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Boston Dermatological Society

Boston Dermatological Society THE JOURNAL OF CUTANEOUS DISEASES VOL. XXVII JULY, 1909 NO. 7 November, 1908. DR. GEORGE T. HARDING in the chair. Paraffine Prosthesis. Adverse Effect of. Presented by DR. J. C. WHITE. For the removal of wrinkles of the forehead, a young woman consulted an advertising medical company. To accomplish their removal injection of paraffine was recommended as a safe and effectual procedure. Soon after the injection of the paraffine, however, much of it gravitated down the sides of the nose into the subcutaneous tissue of the cheeks. In an attempt to remove the disastrous effects of the paraffine the same medical company further aggravated the condition by making a perpendicular incision, two inches in length, over the mid-frontal region. On healing, this incision, which was devoid of any benefit, left a depressed puckered circatrix [sic], greatly augmenting the unfortunate disfiguration. The patient was a well-developed young woman with naturally comely features. The skin of the middle third of the frontal region was thickened, reddened and glossy, giving somewhat the impression of scleroderma, with a depressed puckered scar in the median, two inches in length. The shape of the nose was much distorted by thickening of its lateral surfaces. On the cheeks the skin was in a similar condition to that of the forehead, except that the subcutaneous thickening was nodular in character, producing a corresponding irregularity of the cutaneous surface. Under discussion the patient's condition was deplored and the procedure unanimously condemned. Dr. Burns said that this patient had sought relief from her deformity at the Massachusetts General Hospital last summer, where she remained until it was determined that the infiltration was due to organized connective tissue, which had replaced the paraffine. This observation is in accordance with several of the recent investigations relative to the fate of paraffine injected beneath the skin, viz: that the paraffine is absorbed and replaced by connective tissue. The outlook for the patient seemed hopeless. It was the consensus of opinion that nothing could be done for her relief. J Cutan Dis. 1909;27(7):313-314. So fill her up son, don't be staring . . . “Fill Her Up”—Sting, 1999 View LargeDownload http://www.deepdyve.com/assets/images/DeepDyve-Logo-lg.png Archives of Dermatology American Medical Association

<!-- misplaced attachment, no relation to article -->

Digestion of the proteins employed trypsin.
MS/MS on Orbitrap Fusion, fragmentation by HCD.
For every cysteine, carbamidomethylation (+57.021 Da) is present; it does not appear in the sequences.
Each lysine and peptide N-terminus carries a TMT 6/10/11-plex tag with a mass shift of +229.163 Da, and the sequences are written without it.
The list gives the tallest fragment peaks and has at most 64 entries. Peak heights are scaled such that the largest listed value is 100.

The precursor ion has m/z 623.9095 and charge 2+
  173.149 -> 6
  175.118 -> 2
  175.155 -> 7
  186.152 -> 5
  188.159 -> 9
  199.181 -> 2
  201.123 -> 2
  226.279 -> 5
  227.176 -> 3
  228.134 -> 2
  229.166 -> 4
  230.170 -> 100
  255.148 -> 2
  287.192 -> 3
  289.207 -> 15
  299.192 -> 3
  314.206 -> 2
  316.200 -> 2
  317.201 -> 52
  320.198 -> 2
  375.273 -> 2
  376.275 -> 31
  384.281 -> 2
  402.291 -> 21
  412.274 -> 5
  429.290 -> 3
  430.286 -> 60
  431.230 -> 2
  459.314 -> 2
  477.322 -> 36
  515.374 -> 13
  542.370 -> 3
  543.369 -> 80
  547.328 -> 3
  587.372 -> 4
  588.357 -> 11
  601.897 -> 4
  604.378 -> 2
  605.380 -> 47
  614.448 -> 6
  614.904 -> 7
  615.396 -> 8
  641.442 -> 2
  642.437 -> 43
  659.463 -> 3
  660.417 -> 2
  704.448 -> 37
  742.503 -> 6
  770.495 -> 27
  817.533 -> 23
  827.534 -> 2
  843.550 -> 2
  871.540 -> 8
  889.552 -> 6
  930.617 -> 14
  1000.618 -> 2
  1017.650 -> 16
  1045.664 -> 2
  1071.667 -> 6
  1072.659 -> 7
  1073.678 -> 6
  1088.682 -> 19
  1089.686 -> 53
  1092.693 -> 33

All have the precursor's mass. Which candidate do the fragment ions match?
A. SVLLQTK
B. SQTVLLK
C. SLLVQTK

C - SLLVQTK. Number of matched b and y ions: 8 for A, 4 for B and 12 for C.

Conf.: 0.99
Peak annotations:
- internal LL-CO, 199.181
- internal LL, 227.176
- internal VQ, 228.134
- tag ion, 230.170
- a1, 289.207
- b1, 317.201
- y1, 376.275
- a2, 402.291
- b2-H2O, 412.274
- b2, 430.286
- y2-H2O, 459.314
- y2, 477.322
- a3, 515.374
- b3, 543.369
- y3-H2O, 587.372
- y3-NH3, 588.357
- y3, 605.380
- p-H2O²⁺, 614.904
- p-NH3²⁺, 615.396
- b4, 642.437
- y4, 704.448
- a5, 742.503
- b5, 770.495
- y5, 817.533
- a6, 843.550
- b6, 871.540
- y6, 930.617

Boston Dermatological Society

Archives of Dermatology , Volume 145 (7) – Jul 1, 2009

Boston Dermatological Society

Abstract

THE JOURNAL OF CUTANEOUS DISEASES VOL. XXVII JULY, 1909 NO. 7 November, 1908. DR. GEORGE T. HARDING in the chair. Paraffine Prosthesis. Adverse Effect of. Presented by DR. J. C. WHITE. For the removal of wrinkles of the forehead, a young woman consulted an advertising medical company. To accomplish their removal injection of paraffine was recommended as a safe and effectual procedure. Soon after the injection of the paraffine, however, much of it gravitated down the sides of the nose into the...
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Publisher
American Medical Association
Copyright
Copyright © 2009 American Medical Association. All Rights Reserved.
ISSN
0003-987X
eISSN
1538-3652
DOI
10.1001/archdermatol.2009.122
Publisher site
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Abstract

THE JOURNAL OF CUTANEOUS DISEASES VOL. XXVII JULY, 1909 NO. 7 November, 1908. DR. GEORGE T. HARDING in the chair. Paraffine Prosthesis. Adverse Effect of. Presented by DR. J. C. WHITE. For the removal of wrinkles of the forehead, a young woman consulted an advertising medical company. To accomplish their removal injection of paraffine was recommended as a safe and effectual procedure. Soon after the injection of the paraffine, however, much of it gravitated down the sides of the nose into the subcutaneous tissue of the cheeks. In an attempt to remove the disastrous effects of the paraffine the same medical company further aggravated the condition by making a perpendicular incision, two inches in length, over the mid-frontal region. On healing, this incision, which was devoid of any benefit, left a depressed puckered circatrix [sic], greatly augmenting the unfortunate disfiguration. The patient was a well-developed young woman with naturally comely features. The skin of the middle third of the frontal region was thickened, reddened and glossy, giving somewhat the impression of scleroderma, with a depressed puckered scar in the median, two inches in length. The shape of the nose was much distorted by thickening of its lateral surfaces. On the cheeks the skin was in a similar condition to that of the forehead, except that the subcutaneous thickening was nodular in character, producing a corresponding irregularity of the cutaneous surface. Under discussion the patient's condition was deplored and the procedure unanimously condemned. Dr. Burns said that this patient had sought relief from her deformity at the Massachusetts General Hospital last summer, where she remained until it was determined that the infiltration was due to organized connective tissue, which had replaced the paraffine. This observation is in accordance with several of the recent investigations relative to the fate of paraffine injected beneath the skin, viz: that the paraffine is absorbed and replaced by connective tissue. The outlook for the patient seemed hopeless. It was the consensus of opinion that nothing could be done for her relief. J Cutan Dis. 1909;27(7):313-314. So fill her up son, don't be staring . . . “Fill Her Up”—Sting, 1999 View LargeDownload

Journal

Archives of DermatologyAmerican Medical Association

Published: Jul 1, 2009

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